Chris Ware draws our attention to the role of corporations in the World’s Columbian Exhibition by bordering the story about Jimmy’s granddad with images of famous McDonalds arches. The frames of the corporation are at the beginning and at the end of the story. In a way, it seems as if Ware was trying to tell as that are personal stories are not important. For me, this bordering with the McDonalds arches meant that our individual lives, happy or sad, have no meaning and no influence on the ruling force of our society, the corporations. Society run by corporations does not have an individual’s well being in mind. Bellamy, one of the earliest critics of the World’s Fair, wrote “…humanity was never confronted with a fate more sordid and hideous than would have been the era of corporate tyranny…”[ix] The only purpose that corporate run society has is the profit. Corporations are the alpha and the omega that will exploit our noble human emotions for the profit, as they did during the World’s Fair. Interest of the corporations, which was hidden behind the Exhibition’s motto “Not Matter, But Mind; Not Things, But Men”[x] was the main reason for the Fair. Exhibitions of the Fair were divided into twelve sections (transportation, machinery, mining, and so on) with categories of corporate business, such as General Electric, Westinghouse, and many others. “The substance of the exhibition offered, then, not simple matter and things, but matter and things as commercial products.”[xi]

In the summer of 1893, when the World’s Columbian Exhibition with its White City opened, many factories and banks went out of business, and fear of economic instability was sweeping the nation. Only a year after the World’s Exhibition, the great railroad strike began and would eventually result “in the most destructive civil violence since the Civil War”.[xii] However, the World’s Exhibition was not there to address social divide of the time, it was there, in the words of Chauncy M. Depew, “to celebrate the evolution of man”. In Jimmy Corrigan, Chris Ware contrasted the “evolution of man” celebrated in the World’s Fair with the vicious cycle of abandonment and the lack of “evolution” in Jimmy’s family. Generation after generation Corrigans have left their sons behind. Scars of rejection and insecurity culminated in Jimmy, leaving him incapable to have a relationship with a woman. At the age of 36, Jimmy has never been kissed and probably the cycle of abandonment would end with him, because he could never find the courage to ask a girl out. In a case of a Jimmy’s family, Ware presented deterioration rather than evolution of man and it all started when Jimmy’ s granddad was “thrown from the largest building in the world” at the World’s Fair.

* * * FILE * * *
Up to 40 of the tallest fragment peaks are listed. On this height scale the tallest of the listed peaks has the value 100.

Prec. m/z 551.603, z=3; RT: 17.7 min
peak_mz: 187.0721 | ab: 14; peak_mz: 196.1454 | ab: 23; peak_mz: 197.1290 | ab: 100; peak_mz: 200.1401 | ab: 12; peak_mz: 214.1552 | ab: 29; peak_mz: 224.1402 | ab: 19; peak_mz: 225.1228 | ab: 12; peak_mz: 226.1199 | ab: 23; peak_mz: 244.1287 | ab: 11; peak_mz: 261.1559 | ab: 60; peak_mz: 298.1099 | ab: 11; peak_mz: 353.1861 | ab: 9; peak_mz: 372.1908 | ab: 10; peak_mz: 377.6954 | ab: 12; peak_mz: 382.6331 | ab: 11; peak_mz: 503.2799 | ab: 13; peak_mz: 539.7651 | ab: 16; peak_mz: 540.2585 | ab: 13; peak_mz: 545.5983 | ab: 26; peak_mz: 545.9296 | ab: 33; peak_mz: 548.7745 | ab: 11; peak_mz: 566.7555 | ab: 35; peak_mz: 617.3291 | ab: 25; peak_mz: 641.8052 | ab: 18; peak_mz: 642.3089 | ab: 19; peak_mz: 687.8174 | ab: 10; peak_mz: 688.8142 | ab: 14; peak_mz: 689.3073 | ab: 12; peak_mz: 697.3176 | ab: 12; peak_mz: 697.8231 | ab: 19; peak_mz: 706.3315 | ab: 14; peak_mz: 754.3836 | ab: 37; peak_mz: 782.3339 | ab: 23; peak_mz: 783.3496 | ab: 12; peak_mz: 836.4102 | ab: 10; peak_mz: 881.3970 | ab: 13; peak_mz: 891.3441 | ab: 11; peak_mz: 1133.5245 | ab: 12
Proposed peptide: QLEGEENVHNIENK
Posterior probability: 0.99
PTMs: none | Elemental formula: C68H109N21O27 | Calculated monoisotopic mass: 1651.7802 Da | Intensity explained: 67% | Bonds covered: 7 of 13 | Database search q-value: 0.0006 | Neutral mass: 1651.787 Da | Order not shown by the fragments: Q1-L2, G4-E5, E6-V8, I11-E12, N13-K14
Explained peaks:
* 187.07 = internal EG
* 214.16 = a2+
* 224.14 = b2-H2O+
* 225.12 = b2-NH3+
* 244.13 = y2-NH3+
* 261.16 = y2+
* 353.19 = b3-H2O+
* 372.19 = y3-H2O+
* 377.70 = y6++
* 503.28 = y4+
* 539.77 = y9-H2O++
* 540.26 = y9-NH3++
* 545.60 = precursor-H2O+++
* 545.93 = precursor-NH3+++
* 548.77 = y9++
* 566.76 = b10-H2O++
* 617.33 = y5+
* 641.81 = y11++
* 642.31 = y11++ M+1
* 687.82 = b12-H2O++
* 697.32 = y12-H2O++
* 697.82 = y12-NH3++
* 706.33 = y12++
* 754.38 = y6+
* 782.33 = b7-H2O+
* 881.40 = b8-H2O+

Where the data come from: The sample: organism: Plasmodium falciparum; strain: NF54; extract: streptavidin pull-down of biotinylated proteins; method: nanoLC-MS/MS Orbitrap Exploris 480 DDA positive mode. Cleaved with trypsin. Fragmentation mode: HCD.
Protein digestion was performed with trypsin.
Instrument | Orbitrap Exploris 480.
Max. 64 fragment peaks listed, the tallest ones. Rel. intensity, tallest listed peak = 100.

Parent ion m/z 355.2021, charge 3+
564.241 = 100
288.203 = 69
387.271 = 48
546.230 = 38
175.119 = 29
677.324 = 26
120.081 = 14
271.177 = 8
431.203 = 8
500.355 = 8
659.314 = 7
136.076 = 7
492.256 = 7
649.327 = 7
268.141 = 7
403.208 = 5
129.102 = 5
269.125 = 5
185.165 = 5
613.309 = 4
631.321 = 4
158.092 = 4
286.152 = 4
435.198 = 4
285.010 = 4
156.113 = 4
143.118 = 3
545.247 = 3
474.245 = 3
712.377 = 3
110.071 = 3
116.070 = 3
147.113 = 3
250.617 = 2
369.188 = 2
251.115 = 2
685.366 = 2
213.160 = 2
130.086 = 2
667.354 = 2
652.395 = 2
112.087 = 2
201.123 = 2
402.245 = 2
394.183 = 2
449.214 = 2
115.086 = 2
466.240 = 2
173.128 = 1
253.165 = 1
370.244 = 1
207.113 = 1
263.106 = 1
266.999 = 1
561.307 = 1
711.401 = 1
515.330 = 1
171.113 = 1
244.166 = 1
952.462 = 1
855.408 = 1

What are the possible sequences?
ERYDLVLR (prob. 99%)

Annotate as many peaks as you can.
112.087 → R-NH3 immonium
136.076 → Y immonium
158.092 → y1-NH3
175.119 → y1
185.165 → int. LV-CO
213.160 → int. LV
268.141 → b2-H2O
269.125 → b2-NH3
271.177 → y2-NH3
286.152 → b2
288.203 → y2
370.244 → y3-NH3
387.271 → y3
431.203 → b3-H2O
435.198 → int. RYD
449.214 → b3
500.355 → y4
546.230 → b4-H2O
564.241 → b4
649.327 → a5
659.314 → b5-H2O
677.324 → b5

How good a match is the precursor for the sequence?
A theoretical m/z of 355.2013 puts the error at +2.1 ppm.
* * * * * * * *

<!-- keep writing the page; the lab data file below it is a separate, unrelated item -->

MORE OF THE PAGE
For some, “The evolution of man” that was celebrated in the World’s Columbian Exhibition was only for the white Americans. As Jimmy’s granddad remembered, for his adopted African – American granddaughter’s family history project, “ Well they only let coloreds in for one day or so I think…”[xiii] . In a view of Frederick Douglass, a former slave, author, and statesman, the White City was “ a whited sepulcher.” In his opinion the difference between the Court of Honor, with its symmetrical plan and white buildings, and the Old World customs and folkways, with numerous people in their traditional costumes, among them the African-Americans, Asian, and Indian, served to “… shame of the Negro, the Dahomians are here to exhibit the Negro as a repulsive savage.” However, the civilization celebrated in the White City that was contrasted against the “repulsive savage” was build by hard work of African-Americans. They were excluded form the Exhibition. “American blacks stood beyond the gates, petitions for an exhibition, a building, or a separate department all rejected. They were denied participation in the Fair, in its administration, on the National Commission, even on the construction force and ground crews.”[xiv]